As a way to supplement their traditional revenue sources, some states want to close what they think is a tax-free loophole where digital goods and services land. In the last two years, some states like New York, Oklahoma, and Illinois have proposed legislation to tax digital goods and services, but have backed off from or failed to pass the legislation. On the flipside, North Dakota and Washington D.C. are the only two states that expressly do not tax digital goods and services.
Now the Congress under H.R. 5649, known as the Digital Goods and Services Fairness Act of 2010, is weighing in. The bill was introduced this week and is aimed at counteracting states’ piecemeal and potentially predatory tax practices regarding digital goods and services. The bill first prohibits multiple or discriminatory taxing of the sale or use of digital goods or services. Second, consumers can only be charged their state’s retail sales tax on digital music, books, and videos.
Without this federal bill becoming law, there is nothing in place to ensure states and local governments do not impose discriminatory taxes on consumers, providers, and distributors. As it stands now consumers could end up paying multiple taxes on the same transaction. Also, there are no safeguards to protect against predatory tax rates like those of the wireless telephone service sector. Plus, taxing digital goods could drive consumers to download pirated content as a way to avoid paying sales tax.check more at http://www.experttaxassist.com.
Emerging areas of the digital market are something else to consider. Allowing states to continue enacting varying and confusing digital tax laws stifles the innovation and growth of the self e-publishing frontier. Unlike the established market of music artists who sell their songs through online retailers, or through their own online store, authors of books, short-stories, and private blogs not supported by traditional publishing enterprises, may balk at expanding into the digital market because they do not want to deal with the confusing and predatory state tax laws when selling their content online.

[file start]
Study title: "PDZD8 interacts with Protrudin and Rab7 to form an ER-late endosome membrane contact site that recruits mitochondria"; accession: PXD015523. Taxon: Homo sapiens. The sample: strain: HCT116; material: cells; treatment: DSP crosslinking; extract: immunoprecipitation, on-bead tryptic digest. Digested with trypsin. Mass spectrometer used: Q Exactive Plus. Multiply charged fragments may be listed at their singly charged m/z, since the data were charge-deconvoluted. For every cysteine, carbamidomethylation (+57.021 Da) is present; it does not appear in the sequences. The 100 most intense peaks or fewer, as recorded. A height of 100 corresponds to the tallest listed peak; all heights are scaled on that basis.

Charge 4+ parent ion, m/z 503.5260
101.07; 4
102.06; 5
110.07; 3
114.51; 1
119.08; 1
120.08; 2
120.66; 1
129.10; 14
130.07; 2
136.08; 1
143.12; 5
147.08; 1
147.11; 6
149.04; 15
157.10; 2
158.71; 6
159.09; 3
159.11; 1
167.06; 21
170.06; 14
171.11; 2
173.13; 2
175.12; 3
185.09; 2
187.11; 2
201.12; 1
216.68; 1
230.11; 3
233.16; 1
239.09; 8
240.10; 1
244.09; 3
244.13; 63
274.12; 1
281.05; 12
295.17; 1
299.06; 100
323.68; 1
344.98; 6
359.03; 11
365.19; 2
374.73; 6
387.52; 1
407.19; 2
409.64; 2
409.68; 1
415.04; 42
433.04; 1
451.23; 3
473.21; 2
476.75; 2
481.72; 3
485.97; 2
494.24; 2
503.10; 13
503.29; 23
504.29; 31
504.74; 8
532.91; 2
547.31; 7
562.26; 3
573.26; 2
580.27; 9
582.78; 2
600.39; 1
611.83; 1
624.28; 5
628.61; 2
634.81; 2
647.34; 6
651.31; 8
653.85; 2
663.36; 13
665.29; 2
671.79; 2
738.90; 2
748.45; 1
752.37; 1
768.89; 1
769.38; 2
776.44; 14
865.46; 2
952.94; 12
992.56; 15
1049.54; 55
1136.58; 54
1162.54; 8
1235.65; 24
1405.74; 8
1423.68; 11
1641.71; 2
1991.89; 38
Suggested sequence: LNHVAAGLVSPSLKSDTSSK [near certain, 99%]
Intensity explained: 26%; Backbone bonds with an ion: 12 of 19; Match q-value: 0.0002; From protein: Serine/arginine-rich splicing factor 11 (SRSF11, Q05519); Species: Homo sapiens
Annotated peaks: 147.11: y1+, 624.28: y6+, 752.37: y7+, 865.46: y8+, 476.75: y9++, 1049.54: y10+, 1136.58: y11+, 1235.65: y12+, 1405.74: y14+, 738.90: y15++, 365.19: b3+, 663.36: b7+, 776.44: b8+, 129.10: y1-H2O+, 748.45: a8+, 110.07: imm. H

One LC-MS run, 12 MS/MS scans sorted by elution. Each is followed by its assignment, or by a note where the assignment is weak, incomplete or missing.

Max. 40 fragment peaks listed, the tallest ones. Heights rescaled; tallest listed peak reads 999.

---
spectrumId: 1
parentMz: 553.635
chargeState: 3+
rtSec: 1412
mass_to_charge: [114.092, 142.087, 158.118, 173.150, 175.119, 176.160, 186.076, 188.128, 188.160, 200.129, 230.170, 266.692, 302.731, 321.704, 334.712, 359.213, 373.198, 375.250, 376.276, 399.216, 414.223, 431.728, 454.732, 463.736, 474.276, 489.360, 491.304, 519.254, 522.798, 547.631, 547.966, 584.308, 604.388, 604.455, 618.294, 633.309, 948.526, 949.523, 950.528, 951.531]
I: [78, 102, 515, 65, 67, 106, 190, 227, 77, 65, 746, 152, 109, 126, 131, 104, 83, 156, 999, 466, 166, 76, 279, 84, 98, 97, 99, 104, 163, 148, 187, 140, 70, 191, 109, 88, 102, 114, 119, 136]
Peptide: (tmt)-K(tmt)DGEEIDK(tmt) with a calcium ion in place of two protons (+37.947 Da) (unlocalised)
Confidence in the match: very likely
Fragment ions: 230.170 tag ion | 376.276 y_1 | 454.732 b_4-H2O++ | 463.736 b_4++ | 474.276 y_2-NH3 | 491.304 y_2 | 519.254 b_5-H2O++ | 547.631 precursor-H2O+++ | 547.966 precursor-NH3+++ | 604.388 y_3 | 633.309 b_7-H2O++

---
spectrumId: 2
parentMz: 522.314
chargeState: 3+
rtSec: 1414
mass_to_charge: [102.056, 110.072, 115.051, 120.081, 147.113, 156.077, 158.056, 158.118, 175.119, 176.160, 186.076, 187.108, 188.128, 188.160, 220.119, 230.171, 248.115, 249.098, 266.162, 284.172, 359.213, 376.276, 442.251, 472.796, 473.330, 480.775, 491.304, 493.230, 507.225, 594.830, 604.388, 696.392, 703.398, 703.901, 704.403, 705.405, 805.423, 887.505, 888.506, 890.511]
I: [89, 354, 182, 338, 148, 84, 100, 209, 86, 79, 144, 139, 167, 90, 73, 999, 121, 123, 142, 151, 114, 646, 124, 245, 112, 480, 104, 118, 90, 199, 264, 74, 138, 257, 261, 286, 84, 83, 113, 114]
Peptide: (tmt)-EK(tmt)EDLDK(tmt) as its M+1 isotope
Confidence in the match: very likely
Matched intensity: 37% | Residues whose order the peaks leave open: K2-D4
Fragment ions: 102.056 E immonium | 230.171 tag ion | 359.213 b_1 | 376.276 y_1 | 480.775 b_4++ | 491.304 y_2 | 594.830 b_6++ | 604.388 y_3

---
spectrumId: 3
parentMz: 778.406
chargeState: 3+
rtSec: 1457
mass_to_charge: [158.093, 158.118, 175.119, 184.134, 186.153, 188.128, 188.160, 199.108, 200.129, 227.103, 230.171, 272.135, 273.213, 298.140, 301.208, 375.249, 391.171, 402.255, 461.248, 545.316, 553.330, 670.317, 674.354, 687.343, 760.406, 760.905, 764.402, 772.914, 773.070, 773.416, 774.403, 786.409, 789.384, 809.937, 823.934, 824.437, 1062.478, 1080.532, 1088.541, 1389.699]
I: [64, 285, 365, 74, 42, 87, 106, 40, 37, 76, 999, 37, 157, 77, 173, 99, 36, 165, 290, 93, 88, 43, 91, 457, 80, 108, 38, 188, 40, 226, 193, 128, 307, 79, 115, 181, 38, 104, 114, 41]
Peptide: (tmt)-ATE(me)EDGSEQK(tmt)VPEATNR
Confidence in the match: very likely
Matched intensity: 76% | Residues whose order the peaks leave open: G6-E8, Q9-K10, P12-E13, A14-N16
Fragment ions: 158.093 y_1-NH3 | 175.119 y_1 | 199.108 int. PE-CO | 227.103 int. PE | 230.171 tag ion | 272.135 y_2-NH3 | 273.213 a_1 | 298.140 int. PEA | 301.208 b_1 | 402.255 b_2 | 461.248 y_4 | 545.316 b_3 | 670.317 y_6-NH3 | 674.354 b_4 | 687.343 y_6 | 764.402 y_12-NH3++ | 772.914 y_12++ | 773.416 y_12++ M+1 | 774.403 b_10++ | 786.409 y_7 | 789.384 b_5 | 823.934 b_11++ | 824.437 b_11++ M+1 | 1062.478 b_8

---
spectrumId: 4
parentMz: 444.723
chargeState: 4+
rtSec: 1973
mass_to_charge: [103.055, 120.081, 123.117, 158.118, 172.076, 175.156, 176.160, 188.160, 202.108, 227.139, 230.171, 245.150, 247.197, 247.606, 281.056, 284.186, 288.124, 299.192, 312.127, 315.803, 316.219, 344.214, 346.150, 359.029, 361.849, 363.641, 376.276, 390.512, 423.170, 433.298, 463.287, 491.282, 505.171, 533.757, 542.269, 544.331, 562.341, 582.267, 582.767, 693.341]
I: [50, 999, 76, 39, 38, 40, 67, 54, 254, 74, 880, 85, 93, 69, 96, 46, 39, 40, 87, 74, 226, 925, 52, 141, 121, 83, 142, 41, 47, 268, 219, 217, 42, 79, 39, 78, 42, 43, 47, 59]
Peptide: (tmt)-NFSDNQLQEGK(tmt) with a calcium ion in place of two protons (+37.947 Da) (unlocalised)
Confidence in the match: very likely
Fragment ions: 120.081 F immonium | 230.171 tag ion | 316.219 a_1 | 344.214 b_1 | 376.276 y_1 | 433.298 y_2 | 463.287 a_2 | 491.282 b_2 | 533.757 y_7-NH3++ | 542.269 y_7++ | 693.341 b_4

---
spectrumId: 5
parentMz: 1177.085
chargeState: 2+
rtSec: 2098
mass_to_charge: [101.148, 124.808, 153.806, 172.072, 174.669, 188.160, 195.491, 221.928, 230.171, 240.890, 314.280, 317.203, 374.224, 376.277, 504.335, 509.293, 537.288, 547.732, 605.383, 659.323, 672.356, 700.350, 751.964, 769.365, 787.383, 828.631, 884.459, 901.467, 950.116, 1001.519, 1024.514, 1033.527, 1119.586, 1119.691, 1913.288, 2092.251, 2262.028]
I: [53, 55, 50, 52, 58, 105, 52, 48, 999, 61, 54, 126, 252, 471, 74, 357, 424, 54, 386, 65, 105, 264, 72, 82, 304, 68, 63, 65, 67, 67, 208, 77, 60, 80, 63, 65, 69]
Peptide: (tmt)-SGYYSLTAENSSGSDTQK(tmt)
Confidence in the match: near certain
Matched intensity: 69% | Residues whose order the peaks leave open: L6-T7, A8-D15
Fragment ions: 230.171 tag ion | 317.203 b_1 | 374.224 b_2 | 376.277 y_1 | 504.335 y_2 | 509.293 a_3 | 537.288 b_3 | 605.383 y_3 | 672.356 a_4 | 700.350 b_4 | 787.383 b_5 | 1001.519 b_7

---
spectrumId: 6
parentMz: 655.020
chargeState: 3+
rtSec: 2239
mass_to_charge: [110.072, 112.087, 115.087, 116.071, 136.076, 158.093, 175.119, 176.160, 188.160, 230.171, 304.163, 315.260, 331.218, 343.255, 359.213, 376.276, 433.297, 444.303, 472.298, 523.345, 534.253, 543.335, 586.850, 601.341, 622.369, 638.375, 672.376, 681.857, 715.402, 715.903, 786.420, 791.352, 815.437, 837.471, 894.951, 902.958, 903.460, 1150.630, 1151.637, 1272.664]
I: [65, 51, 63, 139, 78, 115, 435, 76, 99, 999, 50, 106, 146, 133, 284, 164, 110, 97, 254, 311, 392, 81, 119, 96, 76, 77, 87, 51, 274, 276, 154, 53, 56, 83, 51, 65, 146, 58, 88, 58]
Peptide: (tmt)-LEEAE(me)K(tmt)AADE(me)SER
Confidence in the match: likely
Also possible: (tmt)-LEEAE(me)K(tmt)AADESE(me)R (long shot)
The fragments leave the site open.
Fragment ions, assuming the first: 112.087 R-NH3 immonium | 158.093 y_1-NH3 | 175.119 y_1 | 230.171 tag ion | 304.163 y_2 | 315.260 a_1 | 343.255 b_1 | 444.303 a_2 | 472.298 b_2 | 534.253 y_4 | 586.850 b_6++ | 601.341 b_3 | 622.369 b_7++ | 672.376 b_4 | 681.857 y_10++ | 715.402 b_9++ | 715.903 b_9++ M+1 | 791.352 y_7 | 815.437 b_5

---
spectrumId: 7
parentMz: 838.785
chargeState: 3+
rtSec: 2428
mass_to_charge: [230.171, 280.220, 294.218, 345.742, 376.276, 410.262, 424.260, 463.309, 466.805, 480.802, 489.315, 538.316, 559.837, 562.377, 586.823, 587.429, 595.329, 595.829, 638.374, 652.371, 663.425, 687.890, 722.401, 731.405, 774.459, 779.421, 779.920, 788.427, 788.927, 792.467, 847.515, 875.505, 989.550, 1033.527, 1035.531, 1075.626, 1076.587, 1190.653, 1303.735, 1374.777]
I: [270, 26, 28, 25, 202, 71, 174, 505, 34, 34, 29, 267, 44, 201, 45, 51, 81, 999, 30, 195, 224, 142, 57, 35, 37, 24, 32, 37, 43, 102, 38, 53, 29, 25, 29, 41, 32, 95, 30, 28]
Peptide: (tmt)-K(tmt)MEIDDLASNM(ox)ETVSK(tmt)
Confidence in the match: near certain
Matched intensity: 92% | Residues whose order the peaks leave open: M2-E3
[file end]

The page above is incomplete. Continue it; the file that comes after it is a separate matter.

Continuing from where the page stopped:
Differing state tax laws also harm businesses because they are at an economic disadvantage if they reside in a state that imposes a sales tax on digital products, but their out-of-state competitors do not. Local jobs will disappear when companies relocate to states like North Dakota where digital tax policies act as incentives to do business there. Plus small businesses will be hamstrung trying to navigate the varying state and local tax rates being applied to the sale of their digital product.
Ultimately, the last ten years has brought us economic growth and innovation in the delivery of digital goods and services. Letting states fill the holes in their budgets with revenues from taxes of digital goods and services will only slow down a vibrant and thriving marketplace. It is this digital marketplace that we should be cultivating and embracing as an opportunity to rebuild our economic footing, and we as consumers can continue to enjoy access to digital music, books, and movies when we reach for cell phones, computers, and e-readers.